Set Us Free, Why Don’t You?
A July 14 show at the FleetCenter in Boston is the latest gig to be cancelled according to venue spokesperson Jim Delaney, bringing the number of dead dates to five.
And the number may be rising to six, with an Nederlander Organization newsletter claiming the plug has been pulled on an August 8 stop at the Arrowhead Pond of Anaheim, Calif.,
After consecutive cancellations in Wantagh, N.Y., Washington, D.C., and Pittsburgh, Diana Ross issued a press release on July 10 accusing her promoters at SFX of canceling the tour and expressing her “severe disappointment.”
SFX reps, meanwhile, insisted that the tour was still on.
With ticket sales tanking at 1,400 for the 16,500-seat Hartford Civic Center for a show July 12, venue spokespersons reported the show was still on, despite the announcement by Ross.
Howard Schacter, vice president of public relations for SFX, told Pollstar on the same day, “As far as we are concerned, the tour is still on. But that could change at any moment.”
A Ross spokesman, Paul Bloch, said that Ross stands by her statement.
The FleetCenter’s Delaney told Pollstar he received written notification the Boston show was canceled on July 12, but said the notice gave no indication of the demise of any other dates.
“We were reading in the media that the show was canceled, but we were moving forward anyway since we had received no official word of cancellation until just five or 10 minutes ago,” Delaney said.
The FleetCenter had sold about half the house, and according to Delaney, tickets “weren’t selling horribly.”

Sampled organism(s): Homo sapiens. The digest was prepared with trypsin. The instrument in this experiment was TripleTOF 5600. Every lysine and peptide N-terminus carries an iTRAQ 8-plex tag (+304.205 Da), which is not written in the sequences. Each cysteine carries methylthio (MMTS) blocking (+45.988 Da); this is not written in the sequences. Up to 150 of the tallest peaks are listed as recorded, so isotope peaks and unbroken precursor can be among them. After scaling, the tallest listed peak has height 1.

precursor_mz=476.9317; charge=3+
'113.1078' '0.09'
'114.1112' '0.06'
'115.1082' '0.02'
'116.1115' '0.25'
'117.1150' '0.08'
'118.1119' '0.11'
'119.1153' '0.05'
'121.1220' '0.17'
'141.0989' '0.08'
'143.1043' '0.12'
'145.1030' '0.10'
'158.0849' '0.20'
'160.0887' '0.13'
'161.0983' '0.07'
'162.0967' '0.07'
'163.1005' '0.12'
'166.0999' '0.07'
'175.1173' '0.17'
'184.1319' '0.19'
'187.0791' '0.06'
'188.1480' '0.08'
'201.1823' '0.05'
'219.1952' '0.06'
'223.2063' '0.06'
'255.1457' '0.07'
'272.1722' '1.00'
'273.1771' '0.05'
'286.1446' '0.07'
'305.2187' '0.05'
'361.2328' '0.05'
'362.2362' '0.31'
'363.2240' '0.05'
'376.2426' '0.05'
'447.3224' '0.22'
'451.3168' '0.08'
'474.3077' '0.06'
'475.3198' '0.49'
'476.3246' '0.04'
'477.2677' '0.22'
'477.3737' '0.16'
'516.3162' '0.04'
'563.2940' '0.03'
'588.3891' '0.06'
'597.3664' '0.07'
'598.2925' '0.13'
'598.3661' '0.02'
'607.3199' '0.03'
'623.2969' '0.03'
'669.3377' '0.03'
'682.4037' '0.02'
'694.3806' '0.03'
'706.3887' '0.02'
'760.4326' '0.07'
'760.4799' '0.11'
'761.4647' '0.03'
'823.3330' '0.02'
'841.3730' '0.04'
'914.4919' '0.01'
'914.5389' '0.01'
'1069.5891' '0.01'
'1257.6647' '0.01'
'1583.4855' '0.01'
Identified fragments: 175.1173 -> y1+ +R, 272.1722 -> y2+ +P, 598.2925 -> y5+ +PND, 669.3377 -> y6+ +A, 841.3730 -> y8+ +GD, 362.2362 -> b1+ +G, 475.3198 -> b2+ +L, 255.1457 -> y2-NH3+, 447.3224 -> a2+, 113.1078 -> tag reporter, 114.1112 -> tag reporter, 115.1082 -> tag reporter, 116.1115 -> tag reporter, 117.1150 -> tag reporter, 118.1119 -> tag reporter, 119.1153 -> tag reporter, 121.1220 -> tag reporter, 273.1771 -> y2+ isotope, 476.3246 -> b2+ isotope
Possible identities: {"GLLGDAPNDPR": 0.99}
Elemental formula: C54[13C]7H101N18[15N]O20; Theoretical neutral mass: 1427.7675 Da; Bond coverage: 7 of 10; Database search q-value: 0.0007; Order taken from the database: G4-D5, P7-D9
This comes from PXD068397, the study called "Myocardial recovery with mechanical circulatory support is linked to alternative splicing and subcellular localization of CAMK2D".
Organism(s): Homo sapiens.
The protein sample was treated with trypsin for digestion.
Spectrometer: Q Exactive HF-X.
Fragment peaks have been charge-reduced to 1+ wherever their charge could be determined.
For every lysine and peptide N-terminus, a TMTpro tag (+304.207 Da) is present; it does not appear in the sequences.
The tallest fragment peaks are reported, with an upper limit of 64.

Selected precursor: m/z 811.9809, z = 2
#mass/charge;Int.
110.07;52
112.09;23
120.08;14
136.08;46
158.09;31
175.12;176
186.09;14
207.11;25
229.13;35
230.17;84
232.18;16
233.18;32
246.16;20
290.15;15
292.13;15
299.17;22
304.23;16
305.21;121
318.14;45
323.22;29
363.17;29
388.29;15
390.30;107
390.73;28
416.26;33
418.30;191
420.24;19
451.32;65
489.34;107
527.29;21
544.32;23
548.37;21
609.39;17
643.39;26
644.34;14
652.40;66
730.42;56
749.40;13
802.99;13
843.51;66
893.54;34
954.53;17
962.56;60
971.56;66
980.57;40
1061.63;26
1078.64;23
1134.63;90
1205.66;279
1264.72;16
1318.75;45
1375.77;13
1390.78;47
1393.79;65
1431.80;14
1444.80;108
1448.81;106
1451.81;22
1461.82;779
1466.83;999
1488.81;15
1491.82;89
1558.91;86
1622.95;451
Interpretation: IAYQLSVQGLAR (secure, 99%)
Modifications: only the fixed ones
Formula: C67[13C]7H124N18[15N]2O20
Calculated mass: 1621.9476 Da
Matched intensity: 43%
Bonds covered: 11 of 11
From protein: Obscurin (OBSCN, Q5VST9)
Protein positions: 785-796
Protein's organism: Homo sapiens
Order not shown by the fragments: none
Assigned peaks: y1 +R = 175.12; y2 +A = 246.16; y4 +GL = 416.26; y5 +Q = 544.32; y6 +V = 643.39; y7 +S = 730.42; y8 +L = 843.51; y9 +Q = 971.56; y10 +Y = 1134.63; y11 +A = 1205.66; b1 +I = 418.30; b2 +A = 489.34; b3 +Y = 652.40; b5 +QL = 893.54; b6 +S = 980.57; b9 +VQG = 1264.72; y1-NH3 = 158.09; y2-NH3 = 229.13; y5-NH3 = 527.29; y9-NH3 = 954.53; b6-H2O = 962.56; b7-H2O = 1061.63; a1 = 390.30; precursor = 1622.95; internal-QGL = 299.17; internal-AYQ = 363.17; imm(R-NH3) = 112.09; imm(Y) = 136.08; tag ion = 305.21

Sounding relieved, Delaney said, “For us, we can move forward with offering fans a ticket refund and go from there. It was frustrating for fans to be hearing news reports and from Diana herself the show was canceled.
“At least now we’re able to offer confirmation that was the case. So fortunately, we can offer notice at least 24 hours in advance rather than the day of the show, like some places got.”
The posturing over whether or not the tour is actually canceled is creating major headaches for venues on the schedule and confusing the heck out of the fans. For all practical purposes, the tour is over, so why drag out the cancellation announcements one painful date at a time?
Money, of course. The deal between Ross and SFX is undoubtedly complex and fraught with contingencies but the current battle probably hinges on very basic principles of accountability. If Ross cancels the tour, she could be held in breach of contract. If SFX throws in the towel, it will likely have to pay Ross her guarantee for the entire tour.
Inevitably, the lawyers will decide who wins this battle of wills.